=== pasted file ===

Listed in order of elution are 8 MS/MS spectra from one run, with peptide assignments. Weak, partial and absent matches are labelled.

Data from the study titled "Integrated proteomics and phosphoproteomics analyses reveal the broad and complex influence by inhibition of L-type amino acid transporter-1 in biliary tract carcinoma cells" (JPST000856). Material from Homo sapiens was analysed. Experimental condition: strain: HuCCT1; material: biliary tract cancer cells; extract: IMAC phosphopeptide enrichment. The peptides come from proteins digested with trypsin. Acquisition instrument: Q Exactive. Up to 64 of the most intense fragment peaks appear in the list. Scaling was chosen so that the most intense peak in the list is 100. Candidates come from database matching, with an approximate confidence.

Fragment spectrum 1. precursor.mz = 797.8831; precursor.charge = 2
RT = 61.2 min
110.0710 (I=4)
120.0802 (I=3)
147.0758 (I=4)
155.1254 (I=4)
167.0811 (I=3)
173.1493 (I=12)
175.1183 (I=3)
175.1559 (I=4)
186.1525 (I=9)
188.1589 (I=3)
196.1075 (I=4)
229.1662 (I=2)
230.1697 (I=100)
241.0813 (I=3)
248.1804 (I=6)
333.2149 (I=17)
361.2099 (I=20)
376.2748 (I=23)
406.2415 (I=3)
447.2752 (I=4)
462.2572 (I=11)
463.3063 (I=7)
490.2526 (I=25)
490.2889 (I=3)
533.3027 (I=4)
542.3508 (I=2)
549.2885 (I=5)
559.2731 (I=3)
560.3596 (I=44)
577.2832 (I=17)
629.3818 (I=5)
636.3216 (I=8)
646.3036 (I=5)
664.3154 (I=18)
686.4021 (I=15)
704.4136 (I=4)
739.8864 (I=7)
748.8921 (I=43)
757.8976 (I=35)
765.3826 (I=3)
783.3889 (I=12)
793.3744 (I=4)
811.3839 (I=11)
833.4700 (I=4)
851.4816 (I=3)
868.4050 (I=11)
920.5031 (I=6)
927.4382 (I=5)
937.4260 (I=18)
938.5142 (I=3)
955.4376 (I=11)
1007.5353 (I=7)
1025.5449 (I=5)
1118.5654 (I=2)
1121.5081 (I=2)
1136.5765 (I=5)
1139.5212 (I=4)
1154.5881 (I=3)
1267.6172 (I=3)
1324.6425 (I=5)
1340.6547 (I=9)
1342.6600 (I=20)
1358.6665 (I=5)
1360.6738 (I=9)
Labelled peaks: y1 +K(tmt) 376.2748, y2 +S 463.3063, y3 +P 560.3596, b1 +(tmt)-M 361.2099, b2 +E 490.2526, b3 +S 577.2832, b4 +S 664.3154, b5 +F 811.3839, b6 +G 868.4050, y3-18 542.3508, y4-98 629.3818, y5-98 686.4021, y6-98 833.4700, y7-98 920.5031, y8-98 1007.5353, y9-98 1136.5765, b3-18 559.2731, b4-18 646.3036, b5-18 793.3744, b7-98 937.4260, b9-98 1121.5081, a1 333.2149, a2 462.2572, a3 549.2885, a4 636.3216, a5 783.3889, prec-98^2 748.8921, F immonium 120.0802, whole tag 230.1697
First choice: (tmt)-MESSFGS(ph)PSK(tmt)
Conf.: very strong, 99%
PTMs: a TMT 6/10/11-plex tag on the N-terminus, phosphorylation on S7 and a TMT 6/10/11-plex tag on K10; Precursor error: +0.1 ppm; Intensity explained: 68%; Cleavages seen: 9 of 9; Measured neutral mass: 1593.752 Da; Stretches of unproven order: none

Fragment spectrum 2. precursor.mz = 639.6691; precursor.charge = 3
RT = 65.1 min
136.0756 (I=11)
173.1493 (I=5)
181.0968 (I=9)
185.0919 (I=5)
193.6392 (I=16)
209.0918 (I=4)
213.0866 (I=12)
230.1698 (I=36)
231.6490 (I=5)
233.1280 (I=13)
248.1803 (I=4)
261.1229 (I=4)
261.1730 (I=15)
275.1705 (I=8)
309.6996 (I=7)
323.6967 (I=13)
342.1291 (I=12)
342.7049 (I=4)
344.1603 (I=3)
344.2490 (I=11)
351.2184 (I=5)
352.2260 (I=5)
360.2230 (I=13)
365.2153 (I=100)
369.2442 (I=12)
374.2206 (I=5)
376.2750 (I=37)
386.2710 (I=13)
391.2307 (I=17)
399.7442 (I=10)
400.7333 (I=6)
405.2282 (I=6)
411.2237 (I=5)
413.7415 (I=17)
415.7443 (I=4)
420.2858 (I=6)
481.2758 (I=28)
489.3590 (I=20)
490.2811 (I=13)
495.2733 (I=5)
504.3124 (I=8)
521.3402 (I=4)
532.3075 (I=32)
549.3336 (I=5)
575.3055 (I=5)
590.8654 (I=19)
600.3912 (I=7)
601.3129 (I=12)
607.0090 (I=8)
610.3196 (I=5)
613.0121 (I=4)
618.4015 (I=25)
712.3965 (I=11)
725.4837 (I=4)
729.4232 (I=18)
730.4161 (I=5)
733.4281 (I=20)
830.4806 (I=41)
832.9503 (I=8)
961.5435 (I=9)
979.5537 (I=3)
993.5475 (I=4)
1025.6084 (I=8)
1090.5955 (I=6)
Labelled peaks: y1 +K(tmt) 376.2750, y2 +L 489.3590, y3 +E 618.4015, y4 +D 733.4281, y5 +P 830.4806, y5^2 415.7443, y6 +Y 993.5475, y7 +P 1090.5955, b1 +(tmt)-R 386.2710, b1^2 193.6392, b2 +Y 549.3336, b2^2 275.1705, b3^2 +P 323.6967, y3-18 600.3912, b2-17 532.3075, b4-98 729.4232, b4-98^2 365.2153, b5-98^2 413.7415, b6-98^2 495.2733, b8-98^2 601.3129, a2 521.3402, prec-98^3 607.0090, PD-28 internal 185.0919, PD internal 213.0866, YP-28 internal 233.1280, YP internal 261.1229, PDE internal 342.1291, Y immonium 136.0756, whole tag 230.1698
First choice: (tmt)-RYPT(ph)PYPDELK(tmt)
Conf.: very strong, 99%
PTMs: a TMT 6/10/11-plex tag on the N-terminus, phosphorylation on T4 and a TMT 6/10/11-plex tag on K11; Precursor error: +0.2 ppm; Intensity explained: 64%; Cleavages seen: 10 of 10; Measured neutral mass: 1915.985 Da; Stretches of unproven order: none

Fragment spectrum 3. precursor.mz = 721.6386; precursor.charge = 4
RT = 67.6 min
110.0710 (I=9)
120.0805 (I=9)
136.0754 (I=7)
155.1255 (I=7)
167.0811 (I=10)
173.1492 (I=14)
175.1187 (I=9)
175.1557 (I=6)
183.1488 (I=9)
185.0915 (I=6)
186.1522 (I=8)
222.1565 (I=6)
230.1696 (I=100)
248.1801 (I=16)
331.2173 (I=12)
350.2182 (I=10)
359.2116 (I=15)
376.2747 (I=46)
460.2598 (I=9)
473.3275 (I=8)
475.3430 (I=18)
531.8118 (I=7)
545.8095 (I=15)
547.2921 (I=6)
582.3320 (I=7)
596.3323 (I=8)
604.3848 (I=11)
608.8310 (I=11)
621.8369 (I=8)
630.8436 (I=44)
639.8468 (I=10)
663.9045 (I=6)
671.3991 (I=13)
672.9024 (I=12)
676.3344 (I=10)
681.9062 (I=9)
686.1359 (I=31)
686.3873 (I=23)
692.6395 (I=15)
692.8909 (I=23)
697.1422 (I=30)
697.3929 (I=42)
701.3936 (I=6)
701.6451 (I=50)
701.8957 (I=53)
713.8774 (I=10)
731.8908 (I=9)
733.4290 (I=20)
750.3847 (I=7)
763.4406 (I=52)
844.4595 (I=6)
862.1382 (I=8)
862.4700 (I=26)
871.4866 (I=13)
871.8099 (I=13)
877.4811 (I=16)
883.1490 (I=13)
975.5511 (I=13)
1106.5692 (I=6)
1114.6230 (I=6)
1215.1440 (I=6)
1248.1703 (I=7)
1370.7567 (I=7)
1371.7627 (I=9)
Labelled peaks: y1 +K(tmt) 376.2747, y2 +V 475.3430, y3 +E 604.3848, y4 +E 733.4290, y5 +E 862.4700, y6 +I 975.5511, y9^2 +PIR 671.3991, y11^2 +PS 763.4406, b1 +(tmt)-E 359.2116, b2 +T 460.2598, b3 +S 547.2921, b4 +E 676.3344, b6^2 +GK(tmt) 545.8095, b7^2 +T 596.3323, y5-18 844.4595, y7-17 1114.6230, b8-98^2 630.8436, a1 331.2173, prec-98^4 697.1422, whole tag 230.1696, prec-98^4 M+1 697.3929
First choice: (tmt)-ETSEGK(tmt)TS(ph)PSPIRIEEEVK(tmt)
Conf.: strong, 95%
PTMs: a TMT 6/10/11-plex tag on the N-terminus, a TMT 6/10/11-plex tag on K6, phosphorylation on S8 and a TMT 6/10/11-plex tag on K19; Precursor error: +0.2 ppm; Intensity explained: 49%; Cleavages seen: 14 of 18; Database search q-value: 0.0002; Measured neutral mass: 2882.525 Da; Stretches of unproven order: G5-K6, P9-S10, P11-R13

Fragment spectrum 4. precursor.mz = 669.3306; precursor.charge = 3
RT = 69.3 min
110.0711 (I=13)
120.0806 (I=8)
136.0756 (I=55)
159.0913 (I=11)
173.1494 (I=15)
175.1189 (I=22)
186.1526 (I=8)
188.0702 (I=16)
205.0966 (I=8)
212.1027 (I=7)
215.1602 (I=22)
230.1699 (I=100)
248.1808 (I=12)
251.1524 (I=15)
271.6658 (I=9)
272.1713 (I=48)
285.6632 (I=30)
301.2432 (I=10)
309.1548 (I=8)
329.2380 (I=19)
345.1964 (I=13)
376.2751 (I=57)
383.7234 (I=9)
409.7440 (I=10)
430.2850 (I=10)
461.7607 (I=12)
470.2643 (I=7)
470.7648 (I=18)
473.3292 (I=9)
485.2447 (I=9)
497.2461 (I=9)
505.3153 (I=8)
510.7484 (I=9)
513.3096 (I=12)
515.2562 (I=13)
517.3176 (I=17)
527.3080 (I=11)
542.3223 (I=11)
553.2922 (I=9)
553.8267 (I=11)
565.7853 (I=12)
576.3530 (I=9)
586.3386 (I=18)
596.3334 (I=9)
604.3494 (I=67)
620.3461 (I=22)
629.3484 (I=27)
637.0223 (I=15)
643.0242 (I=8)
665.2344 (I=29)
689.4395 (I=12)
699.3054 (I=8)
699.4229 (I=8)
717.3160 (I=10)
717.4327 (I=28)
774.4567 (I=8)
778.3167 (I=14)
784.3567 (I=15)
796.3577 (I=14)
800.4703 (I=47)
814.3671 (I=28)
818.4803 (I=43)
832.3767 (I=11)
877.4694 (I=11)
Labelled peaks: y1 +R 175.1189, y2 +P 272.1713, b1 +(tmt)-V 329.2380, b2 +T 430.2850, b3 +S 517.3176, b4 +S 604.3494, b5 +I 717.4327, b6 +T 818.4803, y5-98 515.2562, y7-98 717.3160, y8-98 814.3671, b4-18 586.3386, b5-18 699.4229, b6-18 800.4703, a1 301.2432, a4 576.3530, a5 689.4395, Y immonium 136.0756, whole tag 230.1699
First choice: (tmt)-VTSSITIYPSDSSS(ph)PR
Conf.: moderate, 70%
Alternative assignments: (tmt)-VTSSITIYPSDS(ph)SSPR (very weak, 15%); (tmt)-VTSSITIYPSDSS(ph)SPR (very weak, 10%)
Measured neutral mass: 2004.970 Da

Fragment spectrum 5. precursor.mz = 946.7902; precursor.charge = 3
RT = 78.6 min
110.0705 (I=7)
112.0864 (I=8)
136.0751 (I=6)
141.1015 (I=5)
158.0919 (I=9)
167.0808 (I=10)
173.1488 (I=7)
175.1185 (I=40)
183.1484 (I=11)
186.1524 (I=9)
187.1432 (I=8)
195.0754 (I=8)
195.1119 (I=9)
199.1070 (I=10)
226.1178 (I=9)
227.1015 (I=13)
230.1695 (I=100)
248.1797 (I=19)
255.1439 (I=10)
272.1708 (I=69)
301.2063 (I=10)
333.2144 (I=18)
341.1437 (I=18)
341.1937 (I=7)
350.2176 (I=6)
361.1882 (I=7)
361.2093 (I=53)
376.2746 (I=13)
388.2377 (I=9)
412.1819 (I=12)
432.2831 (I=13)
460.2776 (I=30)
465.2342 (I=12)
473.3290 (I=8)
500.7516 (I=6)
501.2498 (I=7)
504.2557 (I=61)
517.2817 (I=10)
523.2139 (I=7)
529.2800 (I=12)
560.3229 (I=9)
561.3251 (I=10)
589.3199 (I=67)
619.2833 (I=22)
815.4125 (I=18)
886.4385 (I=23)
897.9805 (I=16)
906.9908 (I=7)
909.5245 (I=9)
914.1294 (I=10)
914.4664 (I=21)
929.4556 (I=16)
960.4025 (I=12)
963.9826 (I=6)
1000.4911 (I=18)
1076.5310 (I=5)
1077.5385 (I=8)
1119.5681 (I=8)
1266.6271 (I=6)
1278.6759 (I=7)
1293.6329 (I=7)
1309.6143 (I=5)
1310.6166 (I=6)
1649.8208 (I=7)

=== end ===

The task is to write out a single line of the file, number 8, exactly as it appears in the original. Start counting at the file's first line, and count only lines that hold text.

155.1254 (I=4)